Welcome to the third outing of our weekend column, which rounds up what the editors of ITProPortal believe are the choice news stories of the week - with our own take or analysis on these topics.
This week, it's the Mobile Phone Editor's chance to take over the roundup duties and with an obvious slant towards his area of expertise.
Over last weekend, news reached us that mobile roaming costs are to get cheaper. This will be primarily for those travelling outside of their home country and using their mobile phones or similar devices, within the EU.
This all came off the back of a European Union's mobile roaming regulation, that comes into effect, on the 1st of July. The price cap will be at 29 cents per minute to make a call; 8 cents per minute to receive a call; 9 cents to send a text message and 70 cents per Megabyte - with a reporting saving of "at least" €200 (£160) for a week's vacation, compared to what is now in operation.
The news itself is a boon for those travelling abroad and are worried about running up costs on their mobile phones; but no news came from the operators, until midweek.
Telefónica launched a European data tariff, which gives mobile phone owners 25MB of high-speed mobile data - for just 2 euros (£1.99). For the UK, the means that O2 customers will be the first to benefit from the cuts, across all 27 European Union states.
This figure is far below the price cap brought in by the governing body and couldn't come at a better time, as the holiday season is almost upon us and people are already looking toward their two-week vacation.
We expect to hear more from other UK mobile phone network operators soon, before the start of July. Now, the only question is: what to spend that extra, now saved, money upon?
In the UK, we think of 4G mobile phone network speeds as being fast; faster than what we currently have in place. These are believed to be close to Virgin Media to BT Infinity broadband speeds and nowhere near to what we can achieve on our mobile phones now, for surfing the web.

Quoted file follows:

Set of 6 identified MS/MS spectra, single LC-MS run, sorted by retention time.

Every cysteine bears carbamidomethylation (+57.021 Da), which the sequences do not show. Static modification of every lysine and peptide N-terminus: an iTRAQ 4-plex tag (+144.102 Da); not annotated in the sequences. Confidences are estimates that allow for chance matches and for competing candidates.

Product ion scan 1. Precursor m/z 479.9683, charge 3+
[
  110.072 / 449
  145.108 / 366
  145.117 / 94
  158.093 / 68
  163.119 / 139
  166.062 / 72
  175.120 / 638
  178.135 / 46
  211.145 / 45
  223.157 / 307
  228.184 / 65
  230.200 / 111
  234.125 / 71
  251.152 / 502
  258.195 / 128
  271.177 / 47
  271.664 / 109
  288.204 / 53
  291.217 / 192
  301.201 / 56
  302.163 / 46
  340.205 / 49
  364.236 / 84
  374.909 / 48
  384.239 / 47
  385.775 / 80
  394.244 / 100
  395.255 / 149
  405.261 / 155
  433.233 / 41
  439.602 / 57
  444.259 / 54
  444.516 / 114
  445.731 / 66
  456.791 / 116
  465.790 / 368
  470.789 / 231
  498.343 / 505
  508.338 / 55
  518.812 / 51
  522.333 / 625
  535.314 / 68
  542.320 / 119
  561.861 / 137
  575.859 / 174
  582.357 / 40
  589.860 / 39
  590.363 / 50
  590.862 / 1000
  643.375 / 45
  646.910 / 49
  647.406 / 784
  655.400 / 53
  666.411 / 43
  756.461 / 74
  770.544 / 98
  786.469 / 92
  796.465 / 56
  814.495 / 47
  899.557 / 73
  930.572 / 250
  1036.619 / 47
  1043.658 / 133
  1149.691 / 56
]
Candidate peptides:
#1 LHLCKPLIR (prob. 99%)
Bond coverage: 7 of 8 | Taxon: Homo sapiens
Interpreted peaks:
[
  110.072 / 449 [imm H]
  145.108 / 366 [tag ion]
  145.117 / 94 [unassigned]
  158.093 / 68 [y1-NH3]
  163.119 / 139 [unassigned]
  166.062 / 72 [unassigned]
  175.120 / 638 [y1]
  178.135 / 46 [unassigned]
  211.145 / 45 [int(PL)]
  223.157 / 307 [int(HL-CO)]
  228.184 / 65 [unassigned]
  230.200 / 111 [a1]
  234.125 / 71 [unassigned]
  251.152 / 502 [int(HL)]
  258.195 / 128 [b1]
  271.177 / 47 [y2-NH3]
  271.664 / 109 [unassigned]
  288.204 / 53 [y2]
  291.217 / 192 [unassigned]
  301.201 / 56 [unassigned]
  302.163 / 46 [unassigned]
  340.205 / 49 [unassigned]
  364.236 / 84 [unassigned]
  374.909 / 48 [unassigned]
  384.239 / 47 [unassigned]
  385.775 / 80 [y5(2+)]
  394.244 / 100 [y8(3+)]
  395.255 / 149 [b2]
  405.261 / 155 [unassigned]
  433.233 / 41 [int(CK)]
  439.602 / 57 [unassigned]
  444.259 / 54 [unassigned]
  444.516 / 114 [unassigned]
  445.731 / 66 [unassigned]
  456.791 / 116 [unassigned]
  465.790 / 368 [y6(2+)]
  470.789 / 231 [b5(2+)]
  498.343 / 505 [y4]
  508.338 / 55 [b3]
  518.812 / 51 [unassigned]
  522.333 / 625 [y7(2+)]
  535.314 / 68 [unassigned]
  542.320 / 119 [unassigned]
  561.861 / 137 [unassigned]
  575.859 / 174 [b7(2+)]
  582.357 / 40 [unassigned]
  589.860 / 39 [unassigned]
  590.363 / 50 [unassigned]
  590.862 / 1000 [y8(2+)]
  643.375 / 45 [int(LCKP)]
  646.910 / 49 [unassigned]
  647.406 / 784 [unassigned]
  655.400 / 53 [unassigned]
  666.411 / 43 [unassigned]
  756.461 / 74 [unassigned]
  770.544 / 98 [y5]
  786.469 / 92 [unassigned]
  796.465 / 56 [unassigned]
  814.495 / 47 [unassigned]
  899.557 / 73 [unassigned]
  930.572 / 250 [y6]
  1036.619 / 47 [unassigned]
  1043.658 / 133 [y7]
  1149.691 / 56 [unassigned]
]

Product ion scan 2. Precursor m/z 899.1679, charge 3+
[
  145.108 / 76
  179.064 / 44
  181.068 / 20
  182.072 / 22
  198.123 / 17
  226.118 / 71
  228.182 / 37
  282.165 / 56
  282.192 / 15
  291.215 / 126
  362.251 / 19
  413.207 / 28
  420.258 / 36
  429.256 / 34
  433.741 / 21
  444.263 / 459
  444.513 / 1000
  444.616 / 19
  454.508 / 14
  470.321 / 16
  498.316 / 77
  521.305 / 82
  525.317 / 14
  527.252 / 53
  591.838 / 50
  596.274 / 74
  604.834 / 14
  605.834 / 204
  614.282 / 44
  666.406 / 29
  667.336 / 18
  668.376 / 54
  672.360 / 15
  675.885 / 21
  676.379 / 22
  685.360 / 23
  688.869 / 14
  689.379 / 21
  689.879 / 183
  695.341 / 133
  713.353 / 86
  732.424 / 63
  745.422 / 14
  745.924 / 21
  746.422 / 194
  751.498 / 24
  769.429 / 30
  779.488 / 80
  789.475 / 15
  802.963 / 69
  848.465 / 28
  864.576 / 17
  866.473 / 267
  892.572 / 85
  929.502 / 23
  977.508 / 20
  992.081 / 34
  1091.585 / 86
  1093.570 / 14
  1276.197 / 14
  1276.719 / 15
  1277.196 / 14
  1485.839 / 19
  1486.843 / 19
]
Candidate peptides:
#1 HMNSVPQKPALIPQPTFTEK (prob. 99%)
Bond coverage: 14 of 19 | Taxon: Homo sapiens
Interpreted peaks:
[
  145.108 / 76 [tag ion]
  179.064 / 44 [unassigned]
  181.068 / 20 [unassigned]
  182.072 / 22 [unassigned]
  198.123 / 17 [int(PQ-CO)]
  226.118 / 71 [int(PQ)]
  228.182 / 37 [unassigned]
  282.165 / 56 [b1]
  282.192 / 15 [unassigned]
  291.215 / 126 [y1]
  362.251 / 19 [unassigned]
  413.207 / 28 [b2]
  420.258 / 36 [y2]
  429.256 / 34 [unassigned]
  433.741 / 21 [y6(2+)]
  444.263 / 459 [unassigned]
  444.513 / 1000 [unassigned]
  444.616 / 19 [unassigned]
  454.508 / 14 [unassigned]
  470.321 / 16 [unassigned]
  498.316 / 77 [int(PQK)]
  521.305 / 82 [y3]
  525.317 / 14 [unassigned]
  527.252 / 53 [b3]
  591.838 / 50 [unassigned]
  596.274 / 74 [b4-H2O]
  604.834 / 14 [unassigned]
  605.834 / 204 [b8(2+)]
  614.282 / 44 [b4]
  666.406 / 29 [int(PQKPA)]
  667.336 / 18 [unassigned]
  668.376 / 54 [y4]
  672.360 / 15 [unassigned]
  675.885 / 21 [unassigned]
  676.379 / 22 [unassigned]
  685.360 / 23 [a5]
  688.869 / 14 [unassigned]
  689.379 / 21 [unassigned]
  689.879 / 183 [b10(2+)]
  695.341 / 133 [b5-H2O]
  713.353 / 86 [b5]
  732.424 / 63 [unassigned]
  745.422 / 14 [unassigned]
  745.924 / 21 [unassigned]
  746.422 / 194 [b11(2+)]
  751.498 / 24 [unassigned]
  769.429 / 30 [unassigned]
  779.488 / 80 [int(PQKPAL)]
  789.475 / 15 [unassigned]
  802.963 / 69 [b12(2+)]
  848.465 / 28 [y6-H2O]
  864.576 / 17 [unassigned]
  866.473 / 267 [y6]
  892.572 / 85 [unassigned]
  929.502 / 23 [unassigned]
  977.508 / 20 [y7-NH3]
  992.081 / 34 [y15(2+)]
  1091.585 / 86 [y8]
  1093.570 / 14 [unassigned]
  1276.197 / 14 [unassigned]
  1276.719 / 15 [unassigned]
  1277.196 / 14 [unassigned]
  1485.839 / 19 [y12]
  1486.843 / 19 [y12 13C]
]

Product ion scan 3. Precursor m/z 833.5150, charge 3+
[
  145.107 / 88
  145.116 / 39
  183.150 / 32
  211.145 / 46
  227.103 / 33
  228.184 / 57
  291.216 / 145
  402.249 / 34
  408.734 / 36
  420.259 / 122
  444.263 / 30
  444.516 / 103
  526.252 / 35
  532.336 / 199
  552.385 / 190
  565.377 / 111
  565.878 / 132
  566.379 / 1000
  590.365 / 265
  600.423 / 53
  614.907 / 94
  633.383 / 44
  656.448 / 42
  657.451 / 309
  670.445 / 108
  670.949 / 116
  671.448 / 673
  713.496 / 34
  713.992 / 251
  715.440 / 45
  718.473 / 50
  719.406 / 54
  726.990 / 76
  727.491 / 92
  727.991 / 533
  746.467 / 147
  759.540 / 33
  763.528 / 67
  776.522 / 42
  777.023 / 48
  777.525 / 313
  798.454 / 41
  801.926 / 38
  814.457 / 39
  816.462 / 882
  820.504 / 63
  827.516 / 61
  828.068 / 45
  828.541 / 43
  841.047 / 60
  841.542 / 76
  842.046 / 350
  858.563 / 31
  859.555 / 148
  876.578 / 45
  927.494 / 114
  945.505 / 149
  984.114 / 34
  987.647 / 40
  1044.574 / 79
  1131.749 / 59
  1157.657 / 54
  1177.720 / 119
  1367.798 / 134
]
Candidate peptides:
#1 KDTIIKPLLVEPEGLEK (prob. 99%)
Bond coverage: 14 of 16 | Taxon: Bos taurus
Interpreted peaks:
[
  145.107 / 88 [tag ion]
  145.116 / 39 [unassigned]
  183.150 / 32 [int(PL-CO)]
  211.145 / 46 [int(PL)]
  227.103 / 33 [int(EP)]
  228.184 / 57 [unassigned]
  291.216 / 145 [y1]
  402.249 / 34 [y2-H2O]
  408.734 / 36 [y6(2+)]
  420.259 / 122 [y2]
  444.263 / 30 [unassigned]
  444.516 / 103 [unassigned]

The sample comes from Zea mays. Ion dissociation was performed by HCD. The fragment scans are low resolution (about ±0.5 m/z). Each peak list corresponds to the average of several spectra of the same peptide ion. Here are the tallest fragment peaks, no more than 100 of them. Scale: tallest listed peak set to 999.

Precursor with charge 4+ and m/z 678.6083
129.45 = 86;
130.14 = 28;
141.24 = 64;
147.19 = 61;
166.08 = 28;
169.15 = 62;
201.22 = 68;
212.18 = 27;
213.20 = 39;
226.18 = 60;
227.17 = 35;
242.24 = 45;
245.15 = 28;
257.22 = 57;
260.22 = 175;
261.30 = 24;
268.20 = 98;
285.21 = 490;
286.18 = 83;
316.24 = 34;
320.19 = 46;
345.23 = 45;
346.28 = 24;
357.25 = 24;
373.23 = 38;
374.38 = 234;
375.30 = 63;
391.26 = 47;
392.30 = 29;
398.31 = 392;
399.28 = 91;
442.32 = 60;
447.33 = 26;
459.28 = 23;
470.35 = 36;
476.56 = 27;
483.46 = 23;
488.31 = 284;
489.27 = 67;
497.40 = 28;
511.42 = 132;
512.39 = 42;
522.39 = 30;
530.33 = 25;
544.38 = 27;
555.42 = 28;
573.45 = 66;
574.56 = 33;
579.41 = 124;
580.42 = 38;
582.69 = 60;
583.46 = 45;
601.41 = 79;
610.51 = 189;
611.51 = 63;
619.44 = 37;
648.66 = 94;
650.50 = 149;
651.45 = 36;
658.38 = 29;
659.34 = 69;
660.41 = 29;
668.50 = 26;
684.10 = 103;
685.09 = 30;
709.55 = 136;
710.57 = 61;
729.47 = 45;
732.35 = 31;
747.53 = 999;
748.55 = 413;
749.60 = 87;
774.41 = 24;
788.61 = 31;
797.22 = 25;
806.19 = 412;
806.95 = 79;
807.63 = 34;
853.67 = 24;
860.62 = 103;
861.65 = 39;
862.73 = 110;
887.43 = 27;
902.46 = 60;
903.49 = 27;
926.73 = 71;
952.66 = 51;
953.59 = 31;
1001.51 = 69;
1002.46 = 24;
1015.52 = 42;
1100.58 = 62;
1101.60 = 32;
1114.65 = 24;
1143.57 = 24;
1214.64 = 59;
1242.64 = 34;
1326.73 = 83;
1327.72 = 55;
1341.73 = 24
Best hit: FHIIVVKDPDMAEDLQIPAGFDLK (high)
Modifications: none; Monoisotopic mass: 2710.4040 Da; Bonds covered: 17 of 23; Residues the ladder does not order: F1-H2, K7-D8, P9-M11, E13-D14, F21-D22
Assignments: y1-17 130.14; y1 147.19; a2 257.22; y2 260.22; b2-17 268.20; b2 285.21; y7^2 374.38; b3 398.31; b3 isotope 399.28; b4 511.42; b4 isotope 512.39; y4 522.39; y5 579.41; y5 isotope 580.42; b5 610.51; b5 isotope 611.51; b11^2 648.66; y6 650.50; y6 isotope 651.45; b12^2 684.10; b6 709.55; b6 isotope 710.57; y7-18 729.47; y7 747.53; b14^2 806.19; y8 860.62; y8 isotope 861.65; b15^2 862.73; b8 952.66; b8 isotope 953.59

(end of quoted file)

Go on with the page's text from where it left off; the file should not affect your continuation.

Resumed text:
In America, thought to be the land of the 4G LTE super fast mobile network and with handset speeds close to that of BT and Virgin, a question was asked to the President of industry body 4G: what 4G actually means to them, in terms of hard numbers.
President Chris Pearson responded with: "At 4G Americas, our typical line is HSPA+ 21 and above."
This is far from what we expect 4G to be in the UK, where O2 defines 3.5G as HSPA+ and nothing else. It has even come to light, that some carriers in the US have branded HSPA 14.4 devices as 4G.
I doubt we would stand for that, seeing as we're ever hopeful that 4G will deliver better mobile surfing speeds on this island of ours and that it will even reach rural areas that fast home broadband can't, and deliver high-speed downloading.
"[Consumers] don't really care. All they want is a mobile broadband experience", added Pearson. We believe this has elements of truth to it, but it will undoubtedly lead to confusion over the definition. Let's just hope that all of this will be much clearer in the UK, when it comes time to adopt the standard.
Finally, an interesting gem came from this week from Google, who is changing its Android strategy and is planning on selling its Nexus phones directly to customers - rather than relying on retailers and network operators, such as Vodafone.
This wasn't the eyebrow raising news, but it was backed by another jewel of information: Google is looking to work with five separate manufacturers, to produce these ‘Nexus' devices.
In the past, Google has only chosen to work with one, at any one time; Samsung, for the last two Nexus handsets: the 2011 Galaxy Nexus and the late 2010, Nexus S. Prior to this, HTC, for the early 2010 Nexus One and as far back as 2008, for the Dream, or G1.
These devices are always the first to showcase the very latest version of Android, as they are released on the Nexus products first and before it is seen on any other phones.
With Google expanding its partners for Nexus mobile phones, there could be a lot more choice on offer in designs, and more importantly, various price brackets - to suit all wallets and purses. This is opposed to only top-tier phones that will initially arrive with the latest version of Android.
I hope that the next Google phone and tablet OS, ‘Jelly Bean' 5.0, will be that very platform to see this venture and the departure for the search engine giant.